The 211 Amplifier True Balanced has the distinct LampizatOr appeal. It has a utilitarian look with transformers in the rear of the real estate where the attractive 211 tubes reside in front of the amplifier. I should mention that the 211 tubes are particularly lovely when powered up. There’s an XLR balanced input on the top front left and a volume control knob in front of the left 211 tube. Biasing was simple and no tools were needed. You can bias using the analog bias meter on the top front right side of the amplifier by moving the toggle switch, to select right or left tubes and then adjusting the bias with the knob. The main power on/off switch is in the rear of the 211 and in the center front switch is a pre-heating operation mode for the tubes.
Fortunately, the 211s were already burned in so the amplifier was ready for serious listening. But I decided to allow them to burn in for a few days after delivery. Once settled in, a 15-minute warm-up from cold seemed sufficient for it to reach a good operating plateau. When I started listening, almost right away, they put a big smile on my face. Lately, I’ve been fortunate to listen to many excellent sounding tube amplifiers and to my ears the 211 is as impressive as anything else I’ve experienced in my space. The voices and instruments sounded very tangible, with high level of timbre purity. Music of all kinds flowed with effortless liquidity. It was full and warmhearted and, at the same time, convincing by virtue of its dynamic authority, resolution, and superb integration.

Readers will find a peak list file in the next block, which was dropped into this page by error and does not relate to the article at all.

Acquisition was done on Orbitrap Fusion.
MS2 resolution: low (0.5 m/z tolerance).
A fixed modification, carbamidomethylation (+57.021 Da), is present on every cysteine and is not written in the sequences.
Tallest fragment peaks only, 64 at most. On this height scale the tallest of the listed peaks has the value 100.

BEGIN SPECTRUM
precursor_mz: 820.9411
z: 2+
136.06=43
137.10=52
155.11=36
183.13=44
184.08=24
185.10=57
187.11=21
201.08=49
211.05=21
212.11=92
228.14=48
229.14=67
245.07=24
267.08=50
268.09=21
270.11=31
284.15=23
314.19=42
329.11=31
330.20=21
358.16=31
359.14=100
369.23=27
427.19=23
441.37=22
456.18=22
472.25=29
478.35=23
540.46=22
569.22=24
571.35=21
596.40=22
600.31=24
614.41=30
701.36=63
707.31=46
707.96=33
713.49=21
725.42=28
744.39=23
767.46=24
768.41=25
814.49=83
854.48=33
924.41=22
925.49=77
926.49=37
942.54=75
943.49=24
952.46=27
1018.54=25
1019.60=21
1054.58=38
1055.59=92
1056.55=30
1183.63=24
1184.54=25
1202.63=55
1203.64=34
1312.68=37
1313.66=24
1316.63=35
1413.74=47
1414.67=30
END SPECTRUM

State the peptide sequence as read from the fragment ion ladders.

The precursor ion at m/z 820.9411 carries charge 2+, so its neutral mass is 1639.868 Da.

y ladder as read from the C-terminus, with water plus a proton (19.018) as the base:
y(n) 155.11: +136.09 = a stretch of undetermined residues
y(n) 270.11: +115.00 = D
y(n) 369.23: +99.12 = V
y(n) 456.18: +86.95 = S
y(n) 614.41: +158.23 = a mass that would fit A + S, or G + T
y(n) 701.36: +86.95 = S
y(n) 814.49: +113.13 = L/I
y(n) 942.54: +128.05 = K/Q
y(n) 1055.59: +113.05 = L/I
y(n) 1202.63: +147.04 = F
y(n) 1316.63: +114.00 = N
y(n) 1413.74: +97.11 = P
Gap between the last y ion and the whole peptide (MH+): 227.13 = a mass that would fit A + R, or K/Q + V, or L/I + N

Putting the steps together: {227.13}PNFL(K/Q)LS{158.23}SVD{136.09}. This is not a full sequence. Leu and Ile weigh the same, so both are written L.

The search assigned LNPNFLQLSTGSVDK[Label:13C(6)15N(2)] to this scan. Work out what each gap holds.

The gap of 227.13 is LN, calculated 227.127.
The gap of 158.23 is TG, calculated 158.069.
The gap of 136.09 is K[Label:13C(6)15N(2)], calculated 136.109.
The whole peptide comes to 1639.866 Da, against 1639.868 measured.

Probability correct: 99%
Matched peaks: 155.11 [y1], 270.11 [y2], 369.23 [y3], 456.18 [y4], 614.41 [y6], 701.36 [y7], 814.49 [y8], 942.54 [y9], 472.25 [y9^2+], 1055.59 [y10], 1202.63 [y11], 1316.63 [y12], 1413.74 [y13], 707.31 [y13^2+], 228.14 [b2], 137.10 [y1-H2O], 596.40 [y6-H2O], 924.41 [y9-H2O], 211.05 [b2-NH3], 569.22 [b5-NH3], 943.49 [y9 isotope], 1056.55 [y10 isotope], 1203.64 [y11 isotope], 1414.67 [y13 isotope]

The midrange was exceptionally open, revealing, and colorful. The treble was very extended, reproduced cleanly and with an airy high-frequency extension, which was delicately sweet. With this strong inner purity, it conveyed music with liveliness and speed, but with no hardness or compression. It sounded rich and sweet, with no attendant loss of speed or sparkle in the treble. Listening to Tchaikovsky’s Variations on a Rococo Theme, Op33, for cello and orchestra (EMI 7243 5 56126 2 5), performed by Han-na Chang with maestro Mstislav Rostropovich conducting the London Symphony Orchestra was thrilling. The 211’s portrayal of the orchestra is exemplary; the strings, woodwinds, and horns were palpable, detailed with very involving emotion, revealing layers of small detail and nuance that were outstanding. Chang’s performance was breathtaking; she was only thirteen when this work was performed and she was able to express her feelings with the maturity and emotion of a sophisticated adult. The 211 brought out her musicality at an extraordinary level.